Bitterne Ward had a population of 13,800 in the 2011 census, of which 3,079 (22.3%) were under 15, 8,429 (61.1%) of working age and 2,292 (16.6%) aged 65 or over. Proportionately Bitterne has fewer people of working age than Southampton as a whole (69.6%), and more people in both the younger and older age groups. However the population of all three age groups in Bitterne had increased since the 2001 census.
The area is predominantly indigenous, with white British comprising 91.1% of the population. No other ethnic group accounts for more than 2.6% of the population. The only ward in Southampton with a higher indigenous proportion in the 2011 census was neighbouring Sholing, with 92.4% being white British. This is against an average for the city of 77.7%.
54.5% of Bitterne's population identified as having a Christian belief in the 2011 census, with 35.9% identifying as having no religion. The next largest religious group in the ward are the Muslims, who accounted for 1.3% of the population.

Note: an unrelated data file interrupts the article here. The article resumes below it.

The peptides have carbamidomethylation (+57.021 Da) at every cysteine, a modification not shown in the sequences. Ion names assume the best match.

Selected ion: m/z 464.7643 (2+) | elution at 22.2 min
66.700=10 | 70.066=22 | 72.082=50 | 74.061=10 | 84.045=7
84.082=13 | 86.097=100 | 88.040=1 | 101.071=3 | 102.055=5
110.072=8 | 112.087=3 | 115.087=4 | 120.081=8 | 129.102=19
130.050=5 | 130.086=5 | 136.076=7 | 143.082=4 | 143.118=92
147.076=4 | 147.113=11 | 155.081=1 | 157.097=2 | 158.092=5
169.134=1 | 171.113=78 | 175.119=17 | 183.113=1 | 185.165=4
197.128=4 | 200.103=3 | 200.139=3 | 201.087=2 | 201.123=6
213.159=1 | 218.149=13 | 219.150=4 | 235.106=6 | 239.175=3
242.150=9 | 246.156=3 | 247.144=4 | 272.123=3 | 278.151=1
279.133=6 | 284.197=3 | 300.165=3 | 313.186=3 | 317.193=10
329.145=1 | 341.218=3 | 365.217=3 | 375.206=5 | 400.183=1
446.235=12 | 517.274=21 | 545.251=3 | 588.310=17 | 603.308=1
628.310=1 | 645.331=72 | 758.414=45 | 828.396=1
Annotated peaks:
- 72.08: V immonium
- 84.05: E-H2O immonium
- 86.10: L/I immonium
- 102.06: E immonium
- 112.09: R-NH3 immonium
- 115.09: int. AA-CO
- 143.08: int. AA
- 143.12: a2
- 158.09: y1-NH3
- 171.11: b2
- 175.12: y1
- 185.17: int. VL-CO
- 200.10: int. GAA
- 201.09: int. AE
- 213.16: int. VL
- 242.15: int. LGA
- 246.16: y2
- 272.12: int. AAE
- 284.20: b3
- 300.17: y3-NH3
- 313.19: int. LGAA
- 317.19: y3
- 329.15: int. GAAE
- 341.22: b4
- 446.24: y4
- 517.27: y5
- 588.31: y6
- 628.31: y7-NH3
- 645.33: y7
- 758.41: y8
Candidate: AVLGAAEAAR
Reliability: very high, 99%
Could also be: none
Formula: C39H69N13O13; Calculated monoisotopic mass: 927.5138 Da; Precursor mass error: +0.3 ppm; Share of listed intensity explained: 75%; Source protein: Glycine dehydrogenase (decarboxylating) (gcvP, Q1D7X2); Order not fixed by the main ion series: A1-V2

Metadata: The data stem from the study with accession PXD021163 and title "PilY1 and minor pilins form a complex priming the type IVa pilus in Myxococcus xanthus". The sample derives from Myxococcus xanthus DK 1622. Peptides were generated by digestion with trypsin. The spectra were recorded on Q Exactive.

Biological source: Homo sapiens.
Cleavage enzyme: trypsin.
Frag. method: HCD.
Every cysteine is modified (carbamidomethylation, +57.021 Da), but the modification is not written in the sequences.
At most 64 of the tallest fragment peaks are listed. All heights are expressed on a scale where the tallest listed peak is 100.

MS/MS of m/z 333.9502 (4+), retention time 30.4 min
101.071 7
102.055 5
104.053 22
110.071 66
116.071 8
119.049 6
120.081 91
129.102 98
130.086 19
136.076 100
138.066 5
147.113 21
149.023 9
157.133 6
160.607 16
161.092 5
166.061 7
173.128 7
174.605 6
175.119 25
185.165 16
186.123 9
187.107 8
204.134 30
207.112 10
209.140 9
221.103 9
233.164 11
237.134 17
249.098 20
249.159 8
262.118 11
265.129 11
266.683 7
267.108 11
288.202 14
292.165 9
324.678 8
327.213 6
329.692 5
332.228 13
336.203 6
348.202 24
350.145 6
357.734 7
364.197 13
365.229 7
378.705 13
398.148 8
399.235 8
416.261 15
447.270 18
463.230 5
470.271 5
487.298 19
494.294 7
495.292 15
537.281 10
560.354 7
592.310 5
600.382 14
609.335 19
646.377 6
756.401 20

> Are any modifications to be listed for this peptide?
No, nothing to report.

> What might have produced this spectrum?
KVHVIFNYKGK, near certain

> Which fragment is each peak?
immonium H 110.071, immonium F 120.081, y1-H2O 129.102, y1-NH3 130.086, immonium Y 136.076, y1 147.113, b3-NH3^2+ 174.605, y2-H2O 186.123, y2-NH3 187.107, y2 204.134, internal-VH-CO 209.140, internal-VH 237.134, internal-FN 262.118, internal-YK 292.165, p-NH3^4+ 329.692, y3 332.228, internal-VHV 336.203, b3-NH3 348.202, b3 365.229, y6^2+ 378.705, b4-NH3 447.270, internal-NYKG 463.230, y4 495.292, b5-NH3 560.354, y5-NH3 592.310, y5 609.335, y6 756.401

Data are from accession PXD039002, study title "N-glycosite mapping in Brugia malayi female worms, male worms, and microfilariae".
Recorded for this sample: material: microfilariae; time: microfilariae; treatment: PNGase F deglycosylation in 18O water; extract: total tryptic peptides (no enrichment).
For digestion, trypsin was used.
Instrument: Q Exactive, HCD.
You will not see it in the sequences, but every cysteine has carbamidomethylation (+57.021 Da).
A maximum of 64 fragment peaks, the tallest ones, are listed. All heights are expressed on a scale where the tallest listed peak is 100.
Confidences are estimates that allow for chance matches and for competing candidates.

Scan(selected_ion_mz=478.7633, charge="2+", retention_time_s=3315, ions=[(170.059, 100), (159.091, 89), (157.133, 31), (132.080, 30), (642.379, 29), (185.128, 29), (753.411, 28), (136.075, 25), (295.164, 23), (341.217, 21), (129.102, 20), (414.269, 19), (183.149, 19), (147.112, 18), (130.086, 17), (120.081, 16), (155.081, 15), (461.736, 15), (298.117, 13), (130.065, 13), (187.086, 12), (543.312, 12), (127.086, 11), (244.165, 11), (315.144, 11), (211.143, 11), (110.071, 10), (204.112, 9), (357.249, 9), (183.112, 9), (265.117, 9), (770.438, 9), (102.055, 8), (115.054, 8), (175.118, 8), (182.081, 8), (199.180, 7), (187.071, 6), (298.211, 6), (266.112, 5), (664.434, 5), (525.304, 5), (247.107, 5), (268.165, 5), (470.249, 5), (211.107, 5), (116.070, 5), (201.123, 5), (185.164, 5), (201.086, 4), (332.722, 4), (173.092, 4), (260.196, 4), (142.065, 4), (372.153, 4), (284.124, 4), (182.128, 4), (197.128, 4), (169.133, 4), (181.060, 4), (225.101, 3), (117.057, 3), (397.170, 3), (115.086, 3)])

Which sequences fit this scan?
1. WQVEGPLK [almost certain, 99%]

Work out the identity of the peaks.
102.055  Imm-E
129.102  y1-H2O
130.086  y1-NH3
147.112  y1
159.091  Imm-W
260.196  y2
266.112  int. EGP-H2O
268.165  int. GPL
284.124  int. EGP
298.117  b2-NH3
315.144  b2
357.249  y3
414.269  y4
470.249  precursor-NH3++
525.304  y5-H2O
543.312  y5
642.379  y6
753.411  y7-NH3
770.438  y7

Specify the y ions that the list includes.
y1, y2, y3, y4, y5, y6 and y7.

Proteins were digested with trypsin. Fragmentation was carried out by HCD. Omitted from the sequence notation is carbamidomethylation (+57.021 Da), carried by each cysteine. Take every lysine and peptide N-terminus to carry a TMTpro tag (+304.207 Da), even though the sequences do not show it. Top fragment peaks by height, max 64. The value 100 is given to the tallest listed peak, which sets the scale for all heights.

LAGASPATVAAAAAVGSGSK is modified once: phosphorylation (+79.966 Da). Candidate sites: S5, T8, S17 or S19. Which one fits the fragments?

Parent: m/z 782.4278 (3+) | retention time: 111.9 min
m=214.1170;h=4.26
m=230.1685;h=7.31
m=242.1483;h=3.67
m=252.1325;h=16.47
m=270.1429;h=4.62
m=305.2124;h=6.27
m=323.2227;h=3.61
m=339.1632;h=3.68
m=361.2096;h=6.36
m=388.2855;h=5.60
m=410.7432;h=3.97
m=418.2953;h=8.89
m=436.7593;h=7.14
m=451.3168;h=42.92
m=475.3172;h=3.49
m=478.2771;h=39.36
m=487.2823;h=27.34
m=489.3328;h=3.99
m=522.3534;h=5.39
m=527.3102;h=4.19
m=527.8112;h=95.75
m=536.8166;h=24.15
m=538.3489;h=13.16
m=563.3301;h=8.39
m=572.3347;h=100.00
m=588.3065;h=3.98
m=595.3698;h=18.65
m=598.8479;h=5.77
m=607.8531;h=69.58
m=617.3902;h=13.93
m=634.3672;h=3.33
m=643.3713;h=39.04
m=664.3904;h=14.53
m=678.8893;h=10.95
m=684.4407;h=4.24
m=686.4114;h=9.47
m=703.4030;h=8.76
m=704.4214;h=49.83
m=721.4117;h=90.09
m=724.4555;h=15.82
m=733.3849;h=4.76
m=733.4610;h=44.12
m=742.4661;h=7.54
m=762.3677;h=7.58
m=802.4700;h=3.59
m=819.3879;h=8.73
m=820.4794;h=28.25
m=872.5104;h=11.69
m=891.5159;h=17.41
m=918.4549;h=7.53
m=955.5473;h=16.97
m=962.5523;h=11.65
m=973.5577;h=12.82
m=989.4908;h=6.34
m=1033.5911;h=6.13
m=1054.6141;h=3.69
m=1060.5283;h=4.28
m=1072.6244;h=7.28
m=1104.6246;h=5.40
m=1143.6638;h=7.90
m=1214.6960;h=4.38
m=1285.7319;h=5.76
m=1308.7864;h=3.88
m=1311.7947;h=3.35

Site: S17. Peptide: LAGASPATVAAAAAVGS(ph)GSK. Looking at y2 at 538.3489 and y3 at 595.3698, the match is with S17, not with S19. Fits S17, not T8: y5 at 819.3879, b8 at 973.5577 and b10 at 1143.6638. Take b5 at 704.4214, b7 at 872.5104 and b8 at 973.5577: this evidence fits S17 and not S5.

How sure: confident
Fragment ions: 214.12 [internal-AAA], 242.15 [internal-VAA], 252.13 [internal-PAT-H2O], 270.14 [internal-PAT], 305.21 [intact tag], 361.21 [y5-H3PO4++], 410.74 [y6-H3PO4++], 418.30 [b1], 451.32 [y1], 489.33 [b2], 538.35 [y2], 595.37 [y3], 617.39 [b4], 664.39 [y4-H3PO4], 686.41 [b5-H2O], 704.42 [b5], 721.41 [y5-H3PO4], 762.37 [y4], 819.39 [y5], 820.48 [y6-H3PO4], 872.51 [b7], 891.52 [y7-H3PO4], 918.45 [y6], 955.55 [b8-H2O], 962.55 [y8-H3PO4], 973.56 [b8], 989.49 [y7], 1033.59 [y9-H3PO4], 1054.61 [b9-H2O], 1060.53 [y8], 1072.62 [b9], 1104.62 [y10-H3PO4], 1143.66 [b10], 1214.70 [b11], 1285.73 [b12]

In the 2011 census, 7% of Bitterne Ward's population assessed themselves as being in bad or very bad health; the highest proportion of any ward in Southampton identifying as such. Bitterne also had the highest proportion of the population affected by a long term health problem or disability that limits day-to-day activities.
An article in The Guardian in 2014 identified Bitterne as a working-class community.
There are no significant industrial estates or manufacturing facilities in Bitterne so employment in the area tends to be oriented around the service industry, and retail in particular. In addition to the permanent stores in the shopping precinct, Bitterne hosts a weekly street market, which was approved by the city council in 2009 following a successful pilot which began in October 2008.